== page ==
The “unbanked”… creating equality through financial inclusion

FairPlanet​ researched why and who live “unbanked”. Globally, about 1.7 billion adults remain unbanked – without an account at a financial institution or through a mobile money provider.

In the past 3 years, since the The Global Findex report was published, 515 million more adults have opened a form of financial services account.

According to the new data, 3.8 billion people — or 69% of adults — now have access to a bank account or an account through a mobile money provider.

Between 2014 – 2017, this has contributed to an increase in the amount of account owners digitally sending/ receiving payments.

This has risen from 67% to 76% globally, and in the developing world from 57% to 70%.

The acceleration in mobile phone and internet access has been critical to the growth, and has led to a significant increase in the use of mobile phones and the internet to conduct financial transactions.


  • In 2014 there were 2 billion unbanked people.
  • Account ownership is almost universal in high-income economies, hence, all unbankedadults live in developing economies.
  • China and India, despite having relatively high account ownership, claim large shares ofthe global unbanked population because of their size. 225 million adults living there are without an account. China has the world’s largest unbanked population, followed by India (190 million), Pakistan (100 million), and Indonesia (95 million).

Who are the people who are“unbanked”?

  • There are more unbanked women than men; 56% of women and 44% of men.
  • About 980 million women do not have an account.
  • Globally, about a quarter of unbanked adults live in the poorest 20% of householdswithin their economy, about twice the share living in the richest 20%.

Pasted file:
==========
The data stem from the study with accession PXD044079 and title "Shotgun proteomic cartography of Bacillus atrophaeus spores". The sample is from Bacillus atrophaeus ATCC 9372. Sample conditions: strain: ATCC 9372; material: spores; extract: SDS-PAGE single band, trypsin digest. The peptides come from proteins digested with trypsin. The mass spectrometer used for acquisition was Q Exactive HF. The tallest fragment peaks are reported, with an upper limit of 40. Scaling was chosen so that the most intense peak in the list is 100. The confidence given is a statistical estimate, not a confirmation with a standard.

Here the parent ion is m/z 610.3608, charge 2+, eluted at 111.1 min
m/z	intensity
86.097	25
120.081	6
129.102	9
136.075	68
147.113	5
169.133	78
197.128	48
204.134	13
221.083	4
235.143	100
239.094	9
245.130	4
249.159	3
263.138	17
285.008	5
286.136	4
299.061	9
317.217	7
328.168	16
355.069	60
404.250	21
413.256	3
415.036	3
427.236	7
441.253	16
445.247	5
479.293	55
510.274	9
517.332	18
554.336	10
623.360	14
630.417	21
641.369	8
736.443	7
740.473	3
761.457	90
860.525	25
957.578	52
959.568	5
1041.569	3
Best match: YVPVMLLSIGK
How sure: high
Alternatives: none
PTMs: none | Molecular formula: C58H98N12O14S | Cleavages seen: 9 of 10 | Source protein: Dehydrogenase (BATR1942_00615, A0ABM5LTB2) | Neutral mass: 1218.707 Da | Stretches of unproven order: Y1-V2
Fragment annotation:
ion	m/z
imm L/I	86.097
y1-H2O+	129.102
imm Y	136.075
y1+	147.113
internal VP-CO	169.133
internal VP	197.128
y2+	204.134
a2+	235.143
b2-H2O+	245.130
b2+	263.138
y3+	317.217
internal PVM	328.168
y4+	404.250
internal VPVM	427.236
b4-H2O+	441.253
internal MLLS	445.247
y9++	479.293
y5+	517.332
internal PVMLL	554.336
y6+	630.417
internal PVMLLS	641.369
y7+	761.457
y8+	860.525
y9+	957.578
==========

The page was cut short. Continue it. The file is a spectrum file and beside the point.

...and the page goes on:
• Sorting households within each economy into two groups shows that half of unbankedadults come from the poorest 40% of households within their economy and the other halflive in the richest 60%.
  • This global pattern is replicated in many economies where half or more of adults areunbanked, such as Colombia, Ethiopia, Indonesia, and Nigeria. In these economies unbanked adults are just as likely to come from poorer households as from wealthier ones.
  • Globally, 30% of unbanked adults are between 15 – 24 years old.
  • The majority of unbanked men – 68% – employed or seeking work. But for women 59%are out of the labor force altogether.

    “Globally, 31% of adults are unbanked”

    How can we solve the problem?

  • Decentralization offers security on both ends of the transaction in these cases, and the customer can rest easy knowing that their funds are recorded on a blockchain.
  • Blockchain payments allow for cheaper money transfers and lower account fees while upholding security and transparency.
  • Open banking allows for new players to enter the field and begin assisting the underbanked in ways that have never before been allowed, and ​blockchain​ technology is poised as a key component in the entire process.